In the post-war period, the exhibition Contemporary African Art, held in London at the Camden Arts Centre in the Summer of 1969, was one of the first international exhibitions dedicated to African contemporary artists. But, only since the Centre Pompidou’s provocative exhibition Magiciens de la terre (1989) the interest for contemporary artists born in Africa, from the African Diaspora and, more recently, for those born and living in European countries with a colonial past, has increased.
In fact, since the end of the 1990s, exhibitions dedicated to their modernist and postmodernist artistic experiences have been taking place, both in European and North American institutions, and from the list, which is already long, we can highlight: Africa explores: 20th century African Art exhibition held at The Center for African Art in New York in 1991, In-sight: African photographers, 1940 to the present presented at the Guggenheim Museum in New York in 1996, Africa Remix: Contemporary Art of a Continent, an exhibition co-organized by the Hayward Gallery, the Center Georges Pompidou and the Museum Kunstpalast in Dusseldorf, the exhibition Looking Both Ways: Art of the Contemporary African Diaspora, held at the Museum of African Art in New York in 2004, and presented in Lisbon, at Calouste Gulbenkian Foundation, the following year with the title Das Esquinas do Olhar: Arte da Diaspora Africana Contemporânea, until the recent Reflections: Contemporary Art of the Middle East and North Africa, presented at the British Museum in 2020.
At the same time, the number of publications partially and/or totally dedicated to the history, criticism and theory of contemporary African art has also grown significantly. Several examples can be cited, starting with the book Contemporary Art in Africa, by Ulli Beier, published in London in 1968, the Revue Noir founded by Simon Njami and Jean-Loup Pivin in 1991, the anthology Reading the contemporary: African art from theory to the marketplace (1999) edited by the Olu Oguibe and Okwui Enwezor, where the contemporary African art is placed in a global perspective and in the context of the international art market, An anthology of African art: The Twentieth Century (2001-2002), edited by Jean-Loup Pivin and N’Goné Fall, Next flag: the African Sniper Reader (2005), edited by Angolan artist Fernando Alvim, Contemporary African Art since 1980 (2009) by Okwui Enwezor and Chika Okeke-Agulu, Geo-Graphics: A Map of Art Practices in Africa, Past and Present (2010), by David Adjaye and the recent Africa state of mind: Contemporary Photography reimagines a Continent (2020) and Condition report: On Art History in Africa (2020).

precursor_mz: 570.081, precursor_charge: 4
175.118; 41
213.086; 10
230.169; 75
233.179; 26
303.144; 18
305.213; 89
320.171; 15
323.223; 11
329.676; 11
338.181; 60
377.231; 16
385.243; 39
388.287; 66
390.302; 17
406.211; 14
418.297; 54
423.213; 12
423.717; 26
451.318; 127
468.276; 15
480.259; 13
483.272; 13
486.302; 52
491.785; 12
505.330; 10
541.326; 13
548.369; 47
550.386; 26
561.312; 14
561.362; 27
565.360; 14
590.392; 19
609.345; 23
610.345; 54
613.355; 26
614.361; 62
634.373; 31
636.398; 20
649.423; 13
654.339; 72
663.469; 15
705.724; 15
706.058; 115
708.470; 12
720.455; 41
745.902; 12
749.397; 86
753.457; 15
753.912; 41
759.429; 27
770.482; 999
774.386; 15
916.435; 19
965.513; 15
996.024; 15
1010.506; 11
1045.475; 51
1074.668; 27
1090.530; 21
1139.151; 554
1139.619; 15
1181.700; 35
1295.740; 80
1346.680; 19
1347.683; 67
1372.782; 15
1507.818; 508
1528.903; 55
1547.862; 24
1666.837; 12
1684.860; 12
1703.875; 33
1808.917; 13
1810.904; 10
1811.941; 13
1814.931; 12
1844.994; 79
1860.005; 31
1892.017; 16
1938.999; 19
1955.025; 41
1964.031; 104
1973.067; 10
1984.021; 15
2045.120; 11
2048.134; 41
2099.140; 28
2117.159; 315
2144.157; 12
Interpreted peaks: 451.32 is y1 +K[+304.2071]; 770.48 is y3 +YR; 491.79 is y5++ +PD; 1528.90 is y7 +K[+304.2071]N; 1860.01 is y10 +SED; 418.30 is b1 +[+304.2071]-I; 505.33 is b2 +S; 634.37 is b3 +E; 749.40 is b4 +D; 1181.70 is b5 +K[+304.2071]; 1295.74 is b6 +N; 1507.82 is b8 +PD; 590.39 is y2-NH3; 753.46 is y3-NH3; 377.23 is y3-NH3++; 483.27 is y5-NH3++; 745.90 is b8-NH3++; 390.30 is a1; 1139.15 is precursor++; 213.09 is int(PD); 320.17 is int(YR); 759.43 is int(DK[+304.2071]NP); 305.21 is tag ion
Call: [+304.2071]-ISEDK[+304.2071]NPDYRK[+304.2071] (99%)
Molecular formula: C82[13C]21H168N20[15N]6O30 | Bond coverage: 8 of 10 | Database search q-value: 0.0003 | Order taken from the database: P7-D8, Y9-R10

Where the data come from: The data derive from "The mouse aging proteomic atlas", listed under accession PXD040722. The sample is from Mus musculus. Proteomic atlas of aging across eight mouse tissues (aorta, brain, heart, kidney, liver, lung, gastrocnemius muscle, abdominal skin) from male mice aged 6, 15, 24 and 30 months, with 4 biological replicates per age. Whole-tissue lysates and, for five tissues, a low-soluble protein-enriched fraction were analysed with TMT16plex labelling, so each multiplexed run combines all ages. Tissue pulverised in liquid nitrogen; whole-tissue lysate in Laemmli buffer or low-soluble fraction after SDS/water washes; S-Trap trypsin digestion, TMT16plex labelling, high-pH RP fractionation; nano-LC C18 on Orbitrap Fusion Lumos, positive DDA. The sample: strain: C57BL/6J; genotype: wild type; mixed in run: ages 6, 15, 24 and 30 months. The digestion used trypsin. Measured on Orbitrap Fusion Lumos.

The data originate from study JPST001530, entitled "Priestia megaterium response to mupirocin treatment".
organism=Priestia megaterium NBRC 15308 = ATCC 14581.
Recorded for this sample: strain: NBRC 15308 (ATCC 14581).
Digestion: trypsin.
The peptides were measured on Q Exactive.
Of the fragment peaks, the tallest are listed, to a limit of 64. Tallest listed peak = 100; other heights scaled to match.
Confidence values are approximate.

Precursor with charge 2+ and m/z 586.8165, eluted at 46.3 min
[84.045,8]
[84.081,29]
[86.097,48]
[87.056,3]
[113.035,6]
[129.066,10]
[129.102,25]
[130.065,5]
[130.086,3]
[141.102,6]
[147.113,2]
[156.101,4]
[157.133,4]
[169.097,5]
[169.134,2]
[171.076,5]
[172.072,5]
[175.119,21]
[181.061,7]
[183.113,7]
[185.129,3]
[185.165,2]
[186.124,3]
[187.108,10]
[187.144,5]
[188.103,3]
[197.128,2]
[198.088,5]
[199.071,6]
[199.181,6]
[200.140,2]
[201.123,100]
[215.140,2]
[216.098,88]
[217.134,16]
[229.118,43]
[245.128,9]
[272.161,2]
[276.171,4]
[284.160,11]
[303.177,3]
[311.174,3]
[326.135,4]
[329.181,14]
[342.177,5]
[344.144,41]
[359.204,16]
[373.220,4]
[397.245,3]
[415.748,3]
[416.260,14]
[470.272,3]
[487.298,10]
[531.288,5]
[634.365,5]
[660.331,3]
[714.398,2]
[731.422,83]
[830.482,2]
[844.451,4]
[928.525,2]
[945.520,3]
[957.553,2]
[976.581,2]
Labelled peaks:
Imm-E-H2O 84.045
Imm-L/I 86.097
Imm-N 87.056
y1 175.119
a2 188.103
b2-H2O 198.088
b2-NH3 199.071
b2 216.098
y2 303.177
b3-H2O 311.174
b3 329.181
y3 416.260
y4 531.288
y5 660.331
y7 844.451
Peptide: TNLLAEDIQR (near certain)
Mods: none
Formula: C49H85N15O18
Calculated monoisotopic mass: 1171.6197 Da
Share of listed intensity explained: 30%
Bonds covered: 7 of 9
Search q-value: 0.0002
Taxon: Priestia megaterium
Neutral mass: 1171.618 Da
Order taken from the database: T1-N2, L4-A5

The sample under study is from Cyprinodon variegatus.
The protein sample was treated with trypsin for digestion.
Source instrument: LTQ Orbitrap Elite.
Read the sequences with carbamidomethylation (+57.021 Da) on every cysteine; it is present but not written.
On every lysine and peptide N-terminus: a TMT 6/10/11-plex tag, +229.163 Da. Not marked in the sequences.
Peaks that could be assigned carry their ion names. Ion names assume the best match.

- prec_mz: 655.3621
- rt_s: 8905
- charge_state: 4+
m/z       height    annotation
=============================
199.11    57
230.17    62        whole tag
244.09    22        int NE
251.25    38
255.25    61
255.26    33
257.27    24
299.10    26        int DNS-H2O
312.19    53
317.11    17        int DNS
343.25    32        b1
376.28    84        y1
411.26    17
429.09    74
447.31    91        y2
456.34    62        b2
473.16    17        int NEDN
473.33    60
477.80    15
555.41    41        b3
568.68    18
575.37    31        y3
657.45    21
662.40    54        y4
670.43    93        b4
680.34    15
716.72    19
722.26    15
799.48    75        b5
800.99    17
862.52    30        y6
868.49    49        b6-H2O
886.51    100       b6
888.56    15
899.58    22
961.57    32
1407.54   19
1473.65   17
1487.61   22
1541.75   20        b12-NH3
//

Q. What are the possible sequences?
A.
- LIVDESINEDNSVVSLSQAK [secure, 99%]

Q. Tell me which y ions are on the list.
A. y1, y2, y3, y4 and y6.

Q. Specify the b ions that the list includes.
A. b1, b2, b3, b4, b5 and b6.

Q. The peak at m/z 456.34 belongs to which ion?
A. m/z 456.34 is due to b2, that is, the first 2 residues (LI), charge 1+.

Concerning the artists from Portuguese-speaking African countries, their diaspora and those born and living in European countries with a colonial past, reference can be made to the exhibition Réplica e Rebeldia (2006), presented at the National Museum of Art in Maputo, the exhibition Present tense (2013), at the Calouste Gulbenkian Foundation, some recent exhibitions held by HANGAR – Centro de Investigação Artística, as well as some editions of the BES/Novo Banco PHOTO Awards and exhibitions held in recent years by the EDP Foundation. As for publications one could mention Atlantica: Contemporary Art from Angola and its diaspora (2018), Atlantica: Contemporary Art from Mozambique and its Diaspora (2020) and Atlantica: Contemporary Art from Cabo Verde, Guinea Bissau, São Tomé and Príncipe and their Diasporas (2021), “conceived and developed by artists together with theorists, curators and scholars, taking into account the artistic production of the new millennium”.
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Cape Town : Art South Africa Magazine, 2002-2015
Cape Town : Art Africa Magazine, 2015-
Durham (Estados Unidos) : Duke University Press, 2021-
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